Congestive Heart Failure (CHF) Overview (cont.)
Benjamin Wedro, MD, FACEP, FAAEM
Dr. Ben Wedro practices emergency medicine at Gundersen Clinic, a regional trauma center in La Crosse, Wisconsin. His background includes undergraduate and medical studies at the University of Alberta, a Family Practice internship at Queen's University in Kingston, Ontario and residency training in Emergency Medicine at the University of Oklahoma Health Sciences Center.
Charles Patrick Davis, MD, PhD
Dr. Charles "Pat" Davis, MD, PhD, is a board certified Emergency Medicine doctor who currently practices as a consultant and staff member for hospitals. He has a PhD in Microbiology (UT at Austin), and the MD (Univ. Texas Medical Branch, Galveston). He is a Clinical Professor (retired) in the Division of Emergency Medicine, UT Health Science Center at San Antonio, and has been the Chief of Emergency Medicine at UT Medical Branch and at UTHSCSA with over 250 publications.
In this Article
- What is congestive heart failure (CHF)?
- What causes congestive heart failure?
- What are the signs and symptoms of congestive heart failure?
- What are the risk factors for congestive heart failure?
- How is congestive heart failure diagnosed?
- What is the treatment for congestive heart failure?
- What is the prognosis for congestive heart failure?
- Can congestive heart failure be prevented?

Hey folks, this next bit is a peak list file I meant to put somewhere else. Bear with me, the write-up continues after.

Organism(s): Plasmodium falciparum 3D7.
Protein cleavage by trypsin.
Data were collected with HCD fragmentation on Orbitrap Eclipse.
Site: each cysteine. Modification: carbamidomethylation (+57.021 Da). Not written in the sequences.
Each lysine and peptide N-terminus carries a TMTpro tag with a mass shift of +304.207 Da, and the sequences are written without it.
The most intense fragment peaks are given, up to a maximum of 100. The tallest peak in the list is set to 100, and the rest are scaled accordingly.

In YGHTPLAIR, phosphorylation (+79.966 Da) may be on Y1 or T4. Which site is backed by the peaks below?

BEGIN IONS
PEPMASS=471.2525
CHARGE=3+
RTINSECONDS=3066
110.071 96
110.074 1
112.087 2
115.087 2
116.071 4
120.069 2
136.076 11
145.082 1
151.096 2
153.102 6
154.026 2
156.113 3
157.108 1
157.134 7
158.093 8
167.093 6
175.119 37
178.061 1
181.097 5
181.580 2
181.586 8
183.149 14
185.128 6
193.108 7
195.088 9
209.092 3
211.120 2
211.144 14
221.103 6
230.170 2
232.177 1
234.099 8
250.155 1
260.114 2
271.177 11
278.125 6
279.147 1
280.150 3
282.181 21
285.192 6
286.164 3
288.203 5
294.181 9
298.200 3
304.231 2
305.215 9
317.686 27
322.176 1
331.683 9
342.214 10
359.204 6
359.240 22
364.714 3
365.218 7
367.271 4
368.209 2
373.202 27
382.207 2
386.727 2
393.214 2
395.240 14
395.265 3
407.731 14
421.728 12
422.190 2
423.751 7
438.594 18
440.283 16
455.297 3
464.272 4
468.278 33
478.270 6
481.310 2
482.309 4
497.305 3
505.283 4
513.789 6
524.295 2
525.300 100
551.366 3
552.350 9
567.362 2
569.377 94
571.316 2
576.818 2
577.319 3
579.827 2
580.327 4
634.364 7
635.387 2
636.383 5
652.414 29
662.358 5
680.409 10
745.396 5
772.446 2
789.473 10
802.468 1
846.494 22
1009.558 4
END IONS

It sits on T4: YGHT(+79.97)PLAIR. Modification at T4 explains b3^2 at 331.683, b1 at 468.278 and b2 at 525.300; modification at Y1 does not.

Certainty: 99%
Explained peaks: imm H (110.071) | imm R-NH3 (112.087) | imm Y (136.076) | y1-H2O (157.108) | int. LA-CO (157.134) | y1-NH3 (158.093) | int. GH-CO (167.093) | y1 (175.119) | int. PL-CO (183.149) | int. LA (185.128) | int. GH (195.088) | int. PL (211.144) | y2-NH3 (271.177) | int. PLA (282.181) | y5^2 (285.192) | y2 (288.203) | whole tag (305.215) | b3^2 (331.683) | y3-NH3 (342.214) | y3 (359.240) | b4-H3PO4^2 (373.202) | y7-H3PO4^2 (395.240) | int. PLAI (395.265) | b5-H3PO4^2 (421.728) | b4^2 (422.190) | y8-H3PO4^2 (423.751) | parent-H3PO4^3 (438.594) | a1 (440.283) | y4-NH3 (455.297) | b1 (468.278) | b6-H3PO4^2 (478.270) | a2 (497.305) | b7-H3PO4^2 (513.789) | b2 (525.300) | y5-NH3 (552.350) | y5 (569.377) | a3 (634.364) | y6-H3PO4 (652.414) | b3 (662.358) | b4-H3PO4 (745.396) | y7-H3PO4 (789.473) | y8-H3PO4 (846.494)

- Find a local Cardiologist in your town
What is the treatment for congestive heart failure?
The goal of treatment for congestive heart failure is to have the heart beat more efficiently so that it can meet the energy needs of the body. Specific treatment depends upon the underlying cause of heart failure.
Treatment may try to decrease fluid within the body so that the heart does not have to work as hard to circulate blood through the blood vessels in the body.
Fluid restriction and a decrease in salt intake may be very helpful. Diuretic medications (water pills) may be prescribed if appropriate. Common diuretics include furosemide, bumetanide, and hydrochlorothiazide.
Medications are available that can make the heart pump more efficiently, increase cardiac output, and increase ejection fraction.
ACE inhibitors (angiotensin converting enzyme inhibitors) and ARBs (angiotension receptor blockers) are medicines that are also shown to increase survival by decreasing hypertension; they are often used with other drugs. Beta blockers may control heart rate and increase cardiac output and ejection fraction. Digoxin is an older medicine that may help increase cardiac output and control symptoms.
Cardiac risk factor modification is the cornerstone of prevention but may also benefit patients with established congestive heart failure.
Weight loss, establishing an exercise program, stopping smoking, and controlling high blood pressure, high cholesterol, and diabetes may help in the management of congestive heart failure. End stage congestive heart failure (NYHA stage IV) patients may require aggressive treatments including left ventricular assist devices (LVAD), an implanted pump that helps increase the heart's ability to squeeze, or even heart transplantation.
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